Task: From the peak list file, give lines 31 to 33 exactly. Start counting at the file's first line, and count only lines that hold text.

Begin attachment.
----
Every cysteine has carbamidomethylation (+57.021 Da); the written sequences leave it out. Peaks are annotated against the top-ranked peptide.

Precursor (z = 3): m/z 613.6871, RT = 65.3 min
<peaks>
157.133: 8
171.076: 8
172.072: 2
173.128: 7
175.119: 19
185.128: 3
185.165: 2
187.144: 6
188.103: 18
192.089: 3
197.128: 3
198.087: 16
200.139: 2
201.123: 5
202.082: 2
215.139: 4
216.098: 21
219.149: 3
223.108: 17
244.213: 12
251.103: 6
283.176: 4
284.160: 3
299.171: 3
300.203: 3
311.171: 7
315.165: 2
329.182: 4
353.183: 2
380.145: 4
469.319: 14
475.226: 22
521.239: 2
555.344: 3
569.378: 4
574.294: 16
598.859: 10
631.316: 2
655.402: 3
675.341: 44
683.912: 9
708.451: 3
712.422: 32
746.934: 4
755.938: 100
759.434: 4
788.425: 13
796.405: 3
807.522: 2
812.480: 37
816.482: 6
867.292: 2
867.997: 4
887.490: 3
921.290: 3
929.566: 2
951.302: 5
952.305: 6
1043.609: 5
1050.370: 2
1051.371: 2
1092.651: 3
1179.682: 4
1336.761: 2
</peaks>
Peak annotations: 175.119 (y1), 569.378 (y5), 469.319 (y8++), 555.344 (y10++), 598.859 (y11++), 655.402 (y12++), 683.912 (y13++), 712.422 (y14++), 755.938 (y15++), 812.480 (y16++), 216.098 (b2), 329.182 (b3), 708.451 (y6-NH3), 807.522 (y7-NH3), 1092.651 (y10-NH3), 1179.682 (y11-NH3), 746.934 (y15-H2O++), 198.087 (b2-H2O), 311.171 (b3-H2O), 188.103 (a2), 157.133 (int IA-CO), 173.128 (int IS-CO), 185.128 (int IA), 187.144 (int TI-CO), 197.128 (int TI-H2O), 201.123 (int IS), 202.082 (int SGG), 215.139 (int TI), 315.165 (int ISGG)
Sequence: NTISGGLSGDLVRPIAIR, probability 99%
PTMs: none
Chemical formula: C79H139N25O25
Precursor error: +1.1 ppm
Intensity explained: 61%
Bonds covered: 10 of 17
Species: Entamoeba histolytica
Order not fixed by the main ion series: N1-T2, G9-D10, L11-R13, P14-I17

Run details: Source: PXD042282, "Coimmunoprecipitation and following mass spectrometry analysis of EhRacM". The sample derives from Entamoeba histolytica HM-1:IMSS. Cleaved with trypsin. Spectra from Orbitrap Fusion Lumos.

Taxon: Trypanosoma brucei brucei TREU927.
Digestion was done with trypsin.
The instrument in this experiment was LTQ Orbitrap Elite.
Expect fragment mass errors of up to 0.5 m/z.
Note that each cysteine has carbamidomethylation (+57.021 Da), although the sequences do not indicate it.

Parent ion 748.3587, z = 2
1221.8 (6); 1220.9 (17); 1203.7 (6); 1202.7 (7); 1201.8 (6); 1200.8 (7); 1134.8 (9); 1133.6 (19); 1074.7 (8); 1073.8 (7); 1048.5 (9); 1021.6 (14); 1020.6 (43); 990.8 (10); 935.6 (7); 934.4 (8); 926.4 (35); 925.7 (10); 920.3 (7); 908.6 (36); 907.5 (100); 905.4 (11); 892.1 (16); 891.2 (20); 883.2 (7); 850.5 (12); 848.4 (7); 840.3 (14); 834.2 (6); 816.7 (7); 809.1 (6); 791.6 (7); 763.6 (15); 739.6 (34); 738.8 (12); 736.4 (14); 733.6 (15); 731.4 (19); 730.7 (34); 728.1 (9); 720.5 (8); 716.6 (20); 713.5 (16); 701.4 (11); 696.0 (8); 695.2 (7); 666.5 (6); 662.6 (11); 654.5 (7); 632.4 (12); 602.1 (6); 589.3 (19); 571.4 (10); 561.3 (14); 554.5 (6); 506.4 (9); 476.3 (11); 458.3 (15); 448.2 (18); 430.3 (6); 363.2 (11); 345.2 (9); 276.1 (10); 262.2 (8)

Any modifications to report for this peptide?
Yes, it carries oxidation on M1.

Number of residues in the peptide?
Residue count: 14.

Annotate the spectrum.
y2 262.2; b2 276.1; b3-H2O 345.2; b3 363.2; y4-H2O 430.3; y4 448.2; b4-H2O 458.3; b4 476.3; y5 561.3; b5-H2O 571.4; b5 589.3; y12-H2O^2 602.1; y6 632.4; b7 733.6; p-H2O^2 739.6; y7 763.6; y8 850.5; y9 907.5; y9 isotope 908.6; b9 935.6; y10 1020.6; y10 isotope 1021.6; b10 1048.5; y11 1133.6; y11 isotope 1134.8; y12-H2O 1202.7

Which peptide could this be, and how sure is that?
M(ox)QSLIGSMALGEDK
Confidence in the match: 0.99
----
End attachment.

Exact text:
329.182: 4
353.183: 2
380.145: 4